The least squares fitted quantities are in the matrix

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The least-squares fitted quantities are in the matrix a (equation 2.5), which we obtain in IDL with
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– 13 – a = XXI ## XY . (4.6) In IDL we denote the matrix of predicted values y m by YBAR , which is YBAR = X ## a , (4.7) and we can also define the residuals in Y as DELY = Y YBAR . (4.8) In IDL we denote s 2 in equations 3.1 and 3.6 by s sq and write s sq = transpose ( DELY )## DELY / ( M N ) , (4.9a) or s sq = total ( DELY 2) / ( M N ) . (4.9b) It is always a good idea to plot all three quantities (the measured values Y , the fitted values YBAR , and the residuals DELY ) to make sure your fit looks reasonable and to check for bad datapoints. To get the error in the derived coefficients we need a way to select the diagonal elements of a matrix. Obviously, any N × N matrix has N diagonal elements; a convenient way to get them is diag elements of XXI = XXI [( N + 1 ) indgen ( N )] . (4.10) In IDL, we define the variances of the N derived coefficients by vardc (think of “ var iances of d erived c oefficients”). You can get this as in equation 3.7 from 1 vardc = s sq XXI [( N + 1 ) indgen ( N )] . (4.11) 1 If you used equation 4.9a instead of 4.9b, then IDL considers s sq an array and you need to use a # instead of a * in this equation.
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– 14 – 4.3. Discussion of the numerical example For this numerical example, the solution (the array of derived coefficients) is a = 96 . 6250 4 . 5000 0 . 8750 (4.12a) and the errors in the derived coefficients [the square root of the σ 2 ’s of the derived coefficients, i.e. [ σ 2 n ] 1 / 2 or, in IDL, sqrt ( vardc ) in equations 4.11] are: σ A = 34 . 012 9 . 000 0 . 5590 . (4.12b) These results look horrible : the uncertainties are large fractions of the derived coefficients, The reason: we have specifically chosen an example with terrible covariance. And the great thing is this can be fixed easily (at least in this case—certainly not always), without taking more data! 5. THE COVARIANCE MATRIX AND ITS NORMALIZED COUNTERPART First we provide a general discussion, then we apply it to the above numerical example. 5.1. Definition of the normalized covariance (or correlation) matrix The variances in the derived coefficients are obtained from the diagonal elements of XXI . The off-diagonal elements represent the covariances between the derived coefficients. Covariance means, specifically, the degree to which the uncertainty in one derived coefficient affects the uncertainty in another derived coefficient. Because the covariance matrix elements relate pairwise to the various coefficients, the units of the matrix elements are all different. This makes it convenient to reduce all the matrix elements to a standard set of units—namely, no units at all. So before discussing the covariance matrix per se , we first discuss its normalized counterpart.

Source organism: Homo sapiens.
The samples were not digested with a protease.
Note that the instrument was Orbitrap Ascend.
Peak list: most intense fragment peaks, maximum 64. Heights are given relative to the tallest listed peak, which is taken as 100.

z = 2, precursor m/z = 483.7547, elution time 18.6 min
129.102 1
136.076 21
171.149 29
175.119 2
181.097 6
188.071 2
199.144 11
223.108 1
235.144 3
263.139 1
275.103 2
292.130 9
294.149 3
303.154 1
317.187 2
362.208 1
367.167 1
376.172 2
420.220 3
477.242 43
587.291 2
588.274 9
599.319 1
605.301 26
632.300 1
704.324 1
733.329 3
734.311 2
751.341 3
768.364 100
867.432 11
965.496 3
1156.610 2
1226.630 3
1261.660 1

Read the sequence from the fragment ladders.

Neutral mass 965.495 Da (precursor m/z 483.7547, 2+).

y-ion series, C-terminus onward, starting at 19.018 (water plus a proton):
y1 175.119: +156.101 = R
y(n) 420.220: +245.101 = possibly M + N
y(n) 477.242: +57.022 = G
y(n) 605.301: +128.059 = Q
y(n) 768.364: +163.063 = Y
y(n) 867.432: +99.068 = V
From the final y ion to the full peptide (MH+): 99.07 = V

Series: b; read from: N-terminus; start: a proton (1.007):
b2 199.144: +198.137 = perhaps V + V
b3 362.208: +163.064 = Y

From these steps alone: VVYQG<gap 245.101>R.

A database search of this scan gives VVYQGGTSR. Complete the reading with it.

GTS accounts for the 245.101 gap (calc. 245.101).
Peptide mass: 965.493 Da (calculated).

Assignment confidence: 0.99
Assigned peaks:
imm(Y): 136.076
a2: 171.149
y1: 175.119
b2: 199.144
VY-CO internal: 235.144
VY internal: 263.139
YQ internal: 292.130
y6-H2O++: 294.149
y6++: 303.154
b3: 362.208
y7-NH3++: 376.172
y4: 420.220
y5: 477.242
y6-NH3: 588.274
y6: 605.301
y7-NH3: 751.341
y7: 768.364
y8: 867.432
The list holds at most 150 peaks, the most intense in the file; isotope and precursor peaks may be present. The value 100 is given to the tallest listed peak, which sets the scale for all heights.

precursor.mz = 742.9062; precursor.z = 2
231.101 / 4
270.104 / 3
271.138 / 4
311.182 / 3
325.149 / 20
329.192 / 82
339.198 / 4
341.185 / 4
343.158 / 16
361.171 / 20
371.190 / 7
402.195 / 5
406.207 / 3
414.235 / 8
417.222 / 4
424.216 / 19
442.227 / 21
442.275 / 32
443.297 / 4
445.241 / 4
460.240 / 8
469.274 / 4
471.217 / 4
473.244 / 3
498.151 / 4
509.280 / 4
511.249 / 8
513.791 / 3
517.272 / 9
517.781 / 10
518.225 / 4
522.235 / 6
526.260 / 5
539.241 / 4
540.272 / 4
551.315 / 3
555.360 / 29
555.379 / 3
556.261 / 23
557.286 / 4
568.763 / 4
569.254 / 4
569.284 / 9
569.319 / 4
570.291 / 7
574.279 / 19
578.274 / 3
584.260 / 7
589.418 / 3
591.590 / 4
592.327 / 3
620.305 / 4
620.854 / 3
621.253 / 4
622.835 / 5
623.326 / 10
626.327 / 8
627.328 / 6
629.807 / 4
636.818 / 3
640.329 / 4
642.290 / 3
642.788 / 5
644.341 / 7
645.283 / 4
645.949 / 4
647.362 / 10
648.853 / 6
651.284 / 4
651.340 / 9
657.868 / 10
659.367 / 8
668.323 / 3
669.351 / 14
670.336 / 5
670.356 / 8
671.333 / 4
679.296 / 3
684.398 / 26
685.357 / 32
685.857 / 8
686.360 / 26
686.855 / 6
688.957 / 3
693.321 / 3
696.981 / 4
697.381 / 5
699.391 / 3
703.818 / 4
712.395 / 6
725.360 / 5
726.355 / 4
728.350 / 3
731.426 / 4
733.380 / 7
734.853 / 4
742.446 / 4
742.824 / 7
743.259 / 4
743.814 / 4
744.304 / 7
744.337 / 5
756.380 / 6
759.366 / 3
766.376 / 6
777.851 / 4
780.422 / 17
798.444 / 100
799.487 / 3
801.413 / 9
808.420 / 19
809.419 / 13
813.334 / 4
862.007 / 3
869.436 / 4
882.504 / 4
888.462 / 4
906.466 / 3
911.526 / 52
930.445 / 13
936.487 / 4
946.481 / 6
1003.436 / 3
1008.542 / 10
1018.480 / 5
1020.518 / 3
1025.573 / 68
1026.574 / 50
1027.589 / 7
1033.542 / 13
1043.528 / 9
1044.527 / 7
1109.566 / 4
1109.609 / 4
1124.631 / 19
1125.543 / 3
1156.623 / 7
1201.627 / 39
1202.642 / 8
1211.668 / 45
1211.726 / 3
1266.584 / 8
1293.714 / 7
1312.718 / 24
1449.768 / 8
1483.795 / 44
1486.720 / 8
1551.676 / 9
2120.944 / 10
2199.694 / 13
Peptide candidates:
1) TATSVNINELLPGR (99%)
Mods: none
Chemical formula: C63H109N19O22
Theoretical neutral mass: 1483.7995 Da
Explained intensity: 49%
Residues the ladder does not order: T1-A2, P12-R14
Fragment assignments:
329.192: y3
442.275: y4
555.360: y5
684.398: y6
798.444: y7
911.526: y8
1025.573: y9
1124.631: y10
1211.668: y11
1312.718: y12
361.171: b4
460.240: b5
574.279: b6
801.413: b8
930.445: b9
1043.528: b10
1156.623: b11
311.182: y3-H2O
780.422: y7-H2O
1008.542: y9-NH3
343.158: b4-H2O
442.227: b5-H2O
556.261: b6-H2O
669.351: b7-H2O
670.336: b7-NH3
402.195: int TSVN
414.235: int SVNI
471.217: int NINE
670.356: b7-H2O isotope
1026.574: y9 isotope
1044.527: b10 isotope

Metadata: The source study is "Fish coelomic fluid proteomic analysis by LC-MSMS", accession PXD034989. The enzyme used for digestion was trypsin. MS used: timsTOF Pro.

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– 15 – The normalized covariance matrix 2 ncov is derived from XXI by dividing each element by the square root of the product of the corresponding diagonal elements. Let ncov be the normalized covariance matrix; then ncov ik = XXI ik XXI ii XXI kk . (5.1)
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